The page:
Such men so constantly guided by pleasing Weaknesses, might not perhaps descern the Queen might be a dangerous Instrument to employ, that had been so disobliged; but commonly those that do injuries, [Page 67] are the least apprehensive that they will be remembred, or commonly having no fear of those they op­press, they never consider the fu­ture possibility of Revenge. But if they had apprehended danger to themselves in the Queens going, yet they chose the less Evil, no­thing appearing so terrible as part­ing with the King.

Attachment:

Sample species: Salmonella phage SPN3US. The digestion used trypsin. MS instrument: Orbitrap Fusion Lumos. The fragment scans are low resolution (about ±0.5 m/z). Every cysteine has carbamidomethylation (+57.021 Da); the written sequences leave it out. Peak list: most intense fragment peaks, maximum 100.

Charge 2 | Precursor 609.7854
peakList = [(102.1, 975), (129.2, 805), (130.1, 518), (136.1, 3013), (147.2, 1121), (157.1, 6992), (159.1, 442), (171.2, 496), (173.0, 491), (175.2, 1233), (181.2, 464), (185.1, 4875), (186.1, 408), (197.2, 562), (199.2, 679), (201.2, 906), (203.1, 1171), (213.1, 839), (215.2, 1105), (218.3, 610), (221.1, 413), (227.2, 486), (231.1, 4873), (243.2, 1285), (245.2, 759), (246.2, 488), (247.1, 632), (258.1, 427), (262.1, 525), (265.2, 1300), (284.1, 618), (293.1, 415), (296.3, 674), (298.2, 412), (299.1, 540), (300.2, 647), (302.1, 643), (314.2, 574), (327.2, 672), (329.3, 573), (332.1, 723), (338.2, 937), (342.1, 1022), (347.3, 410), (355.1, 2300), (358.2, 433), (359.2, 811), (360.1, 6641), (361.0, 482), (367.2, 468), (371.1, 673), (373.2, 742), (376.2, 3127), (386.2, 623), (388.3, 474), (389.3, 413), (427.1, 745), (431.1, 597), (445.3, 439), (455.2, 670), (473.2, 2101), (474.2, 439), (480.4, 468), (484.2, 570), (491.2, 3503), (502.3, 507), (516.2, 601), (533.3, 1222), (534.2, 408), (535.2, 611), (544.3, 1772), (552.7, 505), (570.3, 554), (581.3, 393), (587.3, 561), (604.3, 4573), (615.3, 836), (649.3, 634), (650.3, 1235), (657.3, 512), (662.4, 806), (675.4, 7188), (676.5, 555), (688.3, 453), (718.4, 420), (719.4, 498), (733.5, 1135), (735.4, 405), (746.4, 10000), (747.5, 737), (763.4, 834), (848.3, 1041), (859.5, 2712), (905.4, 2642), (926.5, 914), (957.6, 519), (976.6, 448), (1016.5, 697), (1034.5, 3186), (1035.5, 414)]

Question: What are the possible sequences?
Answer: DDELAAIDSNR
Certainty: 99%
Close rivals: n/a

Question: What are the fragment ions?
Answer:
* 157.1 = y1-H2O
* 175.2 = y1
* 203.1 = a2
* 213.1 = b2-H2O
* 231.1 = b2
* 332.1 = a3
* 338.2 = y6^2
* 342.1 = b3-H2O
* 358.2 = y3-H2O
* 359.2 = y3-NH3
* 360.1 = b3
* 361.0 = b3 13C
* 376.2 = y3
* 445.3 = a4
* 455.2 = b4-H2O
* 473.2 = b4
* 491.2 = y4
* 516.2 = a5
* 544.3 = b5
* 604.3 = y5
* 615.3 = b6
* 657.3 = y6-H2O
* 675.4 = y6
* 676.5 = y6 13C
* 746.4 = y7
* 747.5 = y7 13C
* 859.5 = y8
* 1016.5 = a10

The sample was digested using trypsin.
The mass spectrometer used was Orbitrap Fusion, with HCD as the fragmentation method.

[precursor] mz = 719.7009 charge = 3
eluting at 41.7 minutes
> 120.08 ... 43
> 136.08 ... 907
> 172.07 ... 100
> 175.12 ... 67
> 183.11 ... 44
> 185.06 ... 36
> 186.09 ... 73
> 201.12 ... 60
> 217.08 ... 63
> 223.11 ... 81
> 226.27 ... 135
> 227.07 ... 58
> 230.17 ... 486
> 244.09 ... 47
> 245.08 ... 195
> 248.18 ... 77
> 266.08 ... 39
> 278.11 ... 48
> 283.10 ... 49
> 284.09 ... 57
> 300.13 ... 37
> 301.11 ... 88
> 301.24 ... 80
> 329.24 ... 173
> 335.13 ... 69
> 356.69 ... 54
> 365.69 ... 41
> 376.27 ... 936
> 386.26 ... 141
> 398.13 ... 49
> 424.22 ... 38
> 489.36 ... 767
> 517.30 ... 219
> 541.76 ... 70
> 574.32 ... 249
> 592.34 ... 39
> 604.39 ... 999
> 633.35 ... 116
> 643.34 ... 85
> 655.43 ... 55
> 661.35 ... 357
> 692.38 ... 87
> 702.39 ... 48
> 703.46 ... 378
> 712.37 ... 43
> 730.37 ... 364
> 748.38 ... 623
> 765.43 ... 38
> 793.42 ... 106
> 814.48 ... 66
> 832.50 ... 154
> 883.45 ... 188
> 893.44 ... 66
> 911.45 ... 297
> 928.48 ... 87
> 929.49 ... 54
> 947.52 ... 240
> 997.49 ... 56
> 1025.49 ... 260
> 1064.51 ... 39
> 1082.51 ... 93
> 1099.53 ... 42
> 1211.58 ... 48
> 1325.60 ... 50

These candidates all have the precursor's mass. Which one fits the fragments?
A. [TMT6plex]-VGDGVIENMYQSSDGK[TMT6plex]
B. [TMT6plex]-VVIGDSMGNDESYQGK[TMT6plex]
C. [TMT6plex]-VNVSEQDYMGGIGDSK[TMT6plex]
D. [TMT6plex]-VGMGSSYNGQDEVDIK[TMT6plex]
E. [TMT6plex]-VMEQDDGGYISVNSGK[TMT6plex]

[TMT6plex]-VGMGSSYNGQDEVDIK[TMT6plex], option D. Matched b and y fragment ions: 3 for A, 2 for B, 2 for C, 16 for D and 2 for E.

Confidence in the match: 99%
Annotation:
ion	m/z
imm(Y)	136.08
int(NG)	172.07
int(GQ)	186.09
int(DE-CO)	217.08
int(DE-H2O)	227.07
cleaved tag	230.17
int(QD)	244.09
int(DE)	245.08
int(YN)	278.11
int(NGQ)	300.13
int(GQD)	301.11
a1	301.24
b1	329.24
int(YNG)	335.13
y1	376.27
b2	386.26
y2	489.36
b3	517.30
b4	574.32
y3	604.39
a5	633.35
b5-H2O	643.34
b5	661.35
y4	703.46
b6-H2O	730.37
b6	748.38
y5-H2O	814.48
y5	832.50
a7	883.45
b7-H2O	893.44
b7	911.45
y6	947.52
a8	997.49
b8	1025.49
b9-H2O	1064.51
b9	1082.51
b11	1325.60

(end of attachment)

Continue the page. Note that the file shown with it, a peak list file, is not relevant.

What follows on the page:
Thus the Queen was sent away with an indifferent Train, and act­ed seemingly so well, that she brought things to a fair accommo­dation, but upon such Terms as did necessitate the Prince her Son to be sent over to her. With him she had what she desired, a Foun­dation to build her Revenge up­on, which had been long rak'd up in warm Embers, which now she began to discover. And the beginning of this Fire breaking out, was made known to the King by the Bishop of Exeter, who se­cretly withdrew into England; [Page 68] but she was stayed by the most powerful Causes, Love and Re­venge. For she that now seem'd free from all Ties to her King and Husband, placed her loose Affecti­ons upon Roger Mortimer, who had lately escaped out of the Tow­er, and from the Oppression of the Spencers: She knew England con'd neither be safe to her, nor Mortimer, whom she valued as her self; and therefore resolved to trust any thing rather than her Hus­band or the Spencers.